Pennsylvania is the new New Hampshire.
Forget the frenzied cross-country campaign blitzes before Super Tuesday, or even the Ohio-Texas shuttle of the past month. For the next seven weeks, with brief breaks to visit Wyoming and Mississippi, Democratic presidential candidates Barack Obama and Hillary Rodham Clinton will be focusing on one state: Pennsylvania. They will be trekking from Pittsburgh to Philadelphia and back again in pursuit of the last big stash of delegates — 158 — that could give one of them a stronger claim to the presidential nomination.
Between now and the April 22 primary, there will be plenty of time for town hall meetings, diner drive-bys, local TV interviews, door-to-door canvassing and other staples of retail politics that late-voting primary states rarely see. The last time Pennsylvania had a competitive primary was 1976, when then-Georgia governor Jimmy Carter defeated Washington Sen. Henry "Scoop" Jackson and knocked him out of the race.
"People are telling me, 'My cousin's wife's niece wants to meet Sen. Obama,' " says state Democratic Party chairman T.J. Rooney, a Clinton supporter. "Show up at a diner and he just might walk in the door."
Clinton is leading the wave: On Wednesday, she sent daughter Chelsea to campaign at the University of Pennsylvania in Philadelphia. Soon, the candidates, their staffs, hordes of media and the attention of the political world will envelop the state of 12.4 million people.
"Are people coming? I should have tidied up. I should have Febrezed," jokes Mark Nevins, Clinton's Pennsylvania communications director.
Like in Ohio, demographics, economic issues and political leadership in Pennsylvania favor Clinton.
It is heavy on older and blue-collar voters and union households. Its popular governor, Ed Rendell, and recently elected Philadelphia Mayor Michael Nutter have endorsed Clinton.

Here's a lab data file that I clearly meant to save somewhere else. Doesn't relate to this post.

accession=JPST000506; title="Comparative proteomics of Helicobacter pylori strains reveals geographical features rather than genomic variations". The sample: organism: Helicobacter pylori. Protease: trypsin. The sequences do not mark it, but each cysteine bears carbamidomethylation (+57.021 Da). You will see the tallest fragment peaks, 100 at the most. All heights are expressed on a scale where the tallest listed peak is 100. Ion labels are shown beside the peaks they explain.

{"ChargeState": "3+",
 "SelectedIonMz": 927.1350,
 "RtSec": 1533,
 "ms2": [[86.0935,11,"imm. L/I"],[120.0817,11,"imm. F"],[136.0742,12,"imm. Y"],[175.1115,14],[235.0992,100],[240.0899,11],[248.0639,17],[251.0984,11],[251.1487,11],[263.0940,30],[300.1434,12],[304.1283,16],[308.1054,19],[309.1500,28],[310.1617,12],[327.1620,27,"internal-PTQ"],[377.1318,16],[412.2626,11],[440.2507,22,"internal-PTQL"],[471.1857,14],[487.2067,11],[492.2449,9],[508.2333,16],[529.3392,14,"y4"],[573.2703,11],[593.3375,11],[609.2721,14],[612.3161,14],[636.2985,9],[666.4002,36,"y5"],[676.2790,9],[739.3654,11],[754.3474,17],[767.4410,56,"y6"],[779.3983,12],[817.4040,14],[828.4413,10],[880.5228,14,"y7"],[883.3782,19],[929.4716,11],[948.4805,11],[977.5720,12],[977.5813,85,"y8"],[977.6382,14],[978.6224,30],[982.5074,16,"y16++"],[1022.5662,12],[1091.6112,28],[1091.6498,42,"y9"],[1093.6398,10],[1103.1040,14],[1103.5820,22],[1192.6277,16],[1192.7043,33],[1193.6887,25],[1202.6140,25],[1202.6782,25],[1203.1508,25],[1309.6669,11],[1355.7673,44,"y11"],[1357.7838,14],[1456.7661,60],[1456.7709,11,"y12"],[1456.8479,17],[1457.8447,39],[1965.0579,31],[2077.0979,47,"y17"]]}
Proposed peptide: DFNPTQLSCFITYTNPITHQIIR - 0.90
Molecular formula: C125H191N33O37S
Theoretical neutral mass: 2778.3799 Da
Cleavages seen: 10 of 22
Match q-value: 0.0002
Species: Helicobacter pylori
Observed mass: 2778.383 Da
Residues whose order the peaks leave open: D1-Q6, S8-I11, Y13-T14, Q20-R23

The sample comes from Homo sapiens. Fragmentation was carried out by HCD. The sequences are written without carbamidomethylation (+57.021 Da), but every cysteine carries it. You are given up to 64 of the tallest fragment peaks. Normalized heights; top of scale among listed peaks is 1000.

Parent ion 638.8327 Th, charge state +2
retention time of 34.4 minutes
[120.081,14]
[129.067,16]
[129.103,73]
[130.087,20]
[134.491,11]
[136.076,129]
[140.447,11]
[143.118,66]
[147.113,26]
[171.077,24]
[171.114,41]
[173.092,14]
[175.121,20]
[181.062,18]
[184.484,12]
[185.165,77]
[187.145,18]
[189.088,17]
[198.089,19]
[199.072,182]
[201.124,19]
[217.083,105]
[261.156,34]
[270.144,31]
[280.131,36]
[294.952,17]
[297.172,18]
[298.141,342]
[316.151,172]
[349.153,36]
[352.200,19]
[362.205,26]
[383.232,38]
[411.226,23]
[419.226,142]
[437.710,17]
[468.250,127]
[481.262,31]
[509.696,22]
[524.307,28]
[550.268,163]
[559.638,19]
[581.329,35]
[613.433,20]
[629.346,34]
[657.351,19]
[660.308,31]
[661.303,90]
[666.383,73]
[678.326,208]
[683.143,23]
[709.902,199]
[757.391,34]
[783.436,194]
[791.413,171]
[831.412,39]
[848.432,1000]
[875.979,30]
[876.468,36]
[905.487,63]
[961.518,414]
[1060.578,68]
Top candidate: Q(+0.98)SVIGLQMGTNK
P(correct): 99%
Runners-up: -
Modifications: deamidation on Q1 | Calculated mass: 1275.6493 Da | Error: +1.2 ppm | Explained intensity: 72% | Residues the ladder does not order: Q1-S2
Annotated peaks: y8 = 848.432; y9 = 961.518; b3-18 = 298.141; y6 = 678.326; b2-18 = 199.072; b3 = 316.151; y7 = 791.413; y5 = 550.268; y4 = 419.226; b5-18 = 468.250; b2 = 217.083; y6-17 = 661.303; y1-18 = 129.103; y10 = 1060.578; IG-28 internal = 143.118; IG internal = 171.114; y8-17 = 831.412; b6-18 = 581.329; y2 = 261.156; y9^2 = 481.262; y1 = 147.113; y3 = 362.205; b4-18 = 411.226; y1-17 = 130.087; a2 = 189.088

Her wins in Ohio and Texas have bought her time to make her case to voters that she is the more experienced and tested candidate. Her campaign is hoping that it also gives Obama more opportunities to stumble such as the recent kerfuffle over his position on U.S. trade with Canada and whether his criticism of the North American Free Trade Agreement amounted to political theater or policy proposals.
"This is her state, her state to lose," says Terry Madonna, public affairs professor and poll director at Franklin & Marshall College in Lancaster, Pa. "There are a lot more elements in the environment here that favor her than him."
A recent Franklin & Marshall poll showed Clinton leading Obama 44% to 32%, with 20% undecided. The margin of error was +/-5.6%.
Obama's past victories suggest he will have support from African-American voters in Philadelphia and could benefit from strong anti-war sentiment in the city's suburbs.
Clinton "starts off every state with the backing of the political establishment," says Sean Smith, Obama's Pennsylvania spokesman. "We've overcome that in most of the states. This is not the year that you want to be the candidate of the establishment. Voters are hungry for change."
Obama still holds delegate edge
Winning Ohio and Texas was good news for Clinton, but it didn't help her catch up to Obama in delegates. On Tuesday, Clinton won at least 185 delegates and Obama won at least 173. He still leads her by 1,567 delegates to 1,462, including the party and elected officials known as "super delegates." It takes 2,025 delegates to win the Democratic nomination.